I warn you, the next 600 odd words you are about to feast your eyes on are pure sin. No, this is NOT an adult rated post nor 51 shades darker.However it could well easily be.
Something about the monsoons here that get people in the mood for good food and drink. I guess its got to do with the melodious waves thrashing against the shores with only you and a pink fat lady for company, amidst a clear sky for company at The Park-Goa.
A resort known to take the unconventional route on multiple occasion the team is always on the look out to introduce some cracker fusion concepts with a steadfast eye of keeping traditional flavors intact. All this and more thanks to their maestro team & Chef Sharad Dewan who made his way from Kolkata for this particular showcase event.
This delightful preparation being – Nihari in succulent Australian lamb chop with noisette potatoes.
First and foremost – I would like to deconstruct this for your reading and my comprehension; primarily since I would have never imagined this preparation in my wildest gastronomic dreams. Consider this – The most tender lamb meat in the world (Australian lamb chops are known to be) infused & stewed delicately through the elaborate preparation of Nihari- a dish known for its spiciness and mostly cooked overnight (roughly 6-8 hours of prep time- mind you),sometimes even buried underground while it is gently stewed. What would this process result in? Extremely tender morsels of meat that literally fall off the bone!!
Ever indulged yourself with some traditional Nihari? What is it,you ask? Simply put; it is slow-cooked beef or lamb along with bone marrow which is seldom garnished to taste (most of the taste lies in the meat stewed to perfection over hours) and occasionally served with cooked brain. The Nihari is garnished according to individual tastes which vary from coriander leaves, fried onions, green chillies, strips of ginger, lemons and sliced white radish.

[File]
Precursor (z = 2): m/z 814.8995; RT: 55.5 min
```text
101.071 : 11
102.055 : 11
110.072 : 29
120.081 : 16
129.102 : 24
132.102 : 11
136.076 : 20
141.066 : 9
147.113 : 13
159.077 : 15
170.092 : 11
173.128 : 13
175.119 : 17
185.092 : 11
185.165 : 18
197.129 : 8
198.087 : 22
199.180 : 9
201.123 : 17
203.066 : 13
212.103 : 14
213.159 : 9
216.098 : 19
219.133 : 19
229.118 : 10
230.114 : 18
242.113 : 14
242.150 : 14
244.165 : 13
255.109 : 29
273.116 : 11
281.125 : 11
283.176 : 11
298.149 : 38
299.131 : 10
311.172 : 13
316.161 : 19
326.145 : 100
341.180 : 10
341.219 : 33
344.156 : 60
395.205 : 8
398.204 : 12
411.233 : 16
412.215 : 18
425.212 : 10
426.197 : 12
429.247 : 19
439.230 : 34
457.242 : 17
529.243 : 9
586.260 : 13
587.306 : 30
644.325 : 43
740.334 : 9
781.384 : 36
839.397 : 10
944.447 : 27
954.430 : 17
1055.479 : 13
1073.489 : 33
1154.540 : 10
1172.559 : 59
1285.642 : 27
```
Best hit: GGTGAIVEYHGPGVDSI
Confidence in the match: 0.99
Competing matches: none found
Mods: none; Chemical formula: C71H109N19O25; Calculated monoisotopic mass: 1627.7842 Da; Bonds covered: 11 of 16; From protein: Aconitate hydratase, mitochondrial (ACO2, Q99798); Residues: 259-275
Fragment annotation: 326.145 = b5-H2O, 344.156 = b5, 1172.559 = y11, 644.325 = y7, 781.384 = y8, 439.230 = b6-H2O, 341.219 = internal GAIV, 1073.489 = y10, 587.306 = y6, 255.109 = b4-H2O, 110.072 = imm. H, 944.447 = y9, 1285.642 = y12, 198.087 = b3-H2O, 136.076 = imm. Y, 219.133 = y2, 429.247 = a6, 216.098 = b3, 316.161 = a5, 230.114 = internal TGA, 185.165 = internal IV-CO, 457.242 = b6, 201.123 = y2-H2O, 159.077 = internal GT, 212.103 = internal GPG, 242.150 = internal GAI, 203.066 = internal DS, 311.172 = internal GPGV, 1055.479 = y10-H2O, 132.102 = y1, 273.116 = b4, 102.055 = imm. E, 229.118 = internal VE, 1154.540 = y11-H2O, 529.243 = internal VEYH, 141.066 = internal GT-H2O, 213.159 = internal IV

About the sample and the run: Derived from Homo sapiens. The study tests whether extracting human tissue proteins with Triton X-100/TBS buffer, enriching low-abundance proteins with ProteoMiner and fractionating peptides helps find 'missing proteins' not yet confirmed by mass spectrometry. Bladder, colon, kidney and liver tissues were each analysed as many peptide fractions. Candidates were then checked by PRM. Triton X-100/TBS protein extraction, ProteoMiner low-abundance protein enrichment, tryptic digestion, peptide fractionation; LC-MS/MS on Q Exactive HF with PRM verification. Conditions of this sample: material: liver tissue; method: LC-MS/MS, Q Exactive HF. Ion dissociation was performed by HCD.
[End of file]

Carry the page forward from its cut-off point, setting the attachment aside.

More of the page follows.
The etymology of the word ‘Nihari’ comes from the Arabic word ‘Nahar‘, meaning day.Traditionally ‘Nihari‘ is eaten just after the morning namaaz (prayer). There are multiple legends to the origin of this fabulous dish. One story pegs its origination in Old Delhi in the late 18th century during the last throes of the Mughal Empire courtesy – the Muslim Nawab who ate it early in the morning after his prayers only to resurrect later in the noon (Yes one must bring an appetite and a pillow, for the aftermath of this preparation as it lulls you into a long slumber). Another story reveals that Nihari was cooked overnight in large volumes to be served to the laborers.During the expansion of the empire, the kings in some instances replaced coin (currency) with Nihari as a free meal and accommodation for their services.Since the work had to start in the morning, it was cooked in an earthen pot, sometimes even buried and served early to ensure the supply of an energetic workforce.
Alongside multiple legends of origin comes various cultural influences that have their signature added to the dish. I have witnessed this delectable dish in Hyderabad which comprises of lamb bones and tongue. The Nihari with multilayered kulcha (indian bread) is a famous cuisine of Old Lucknow. Another version sampled is the Nalli nihari – a variation made with the marrow of bones where one has to slurp and vacuum every scrap left with the help of your lungs and tongue. Whilst backpacking in Kashmir I gorged on Harissa- a very popular meat preparation made for breakfast in the valley,slow cooked for many hours, with spices and was painstakingly hand stirred throughout. Best be noted that Harissa has a different texture from Nihari, and is much milder in taste, however it resembles Nihari in its method of cooking and the ingredients used, much like the distant cousin you always loved more than your younger sibling.
While you demand your Nihari- and demand you must a suggestion of pure indulgence lies in their ‘Act Menu’- a handcrafted multi-course meal which would excite and titillate your senses of world cuisine masterly crafted for your dining pleasure.
Mind you the meal ain’t over till the pink fat lady sings….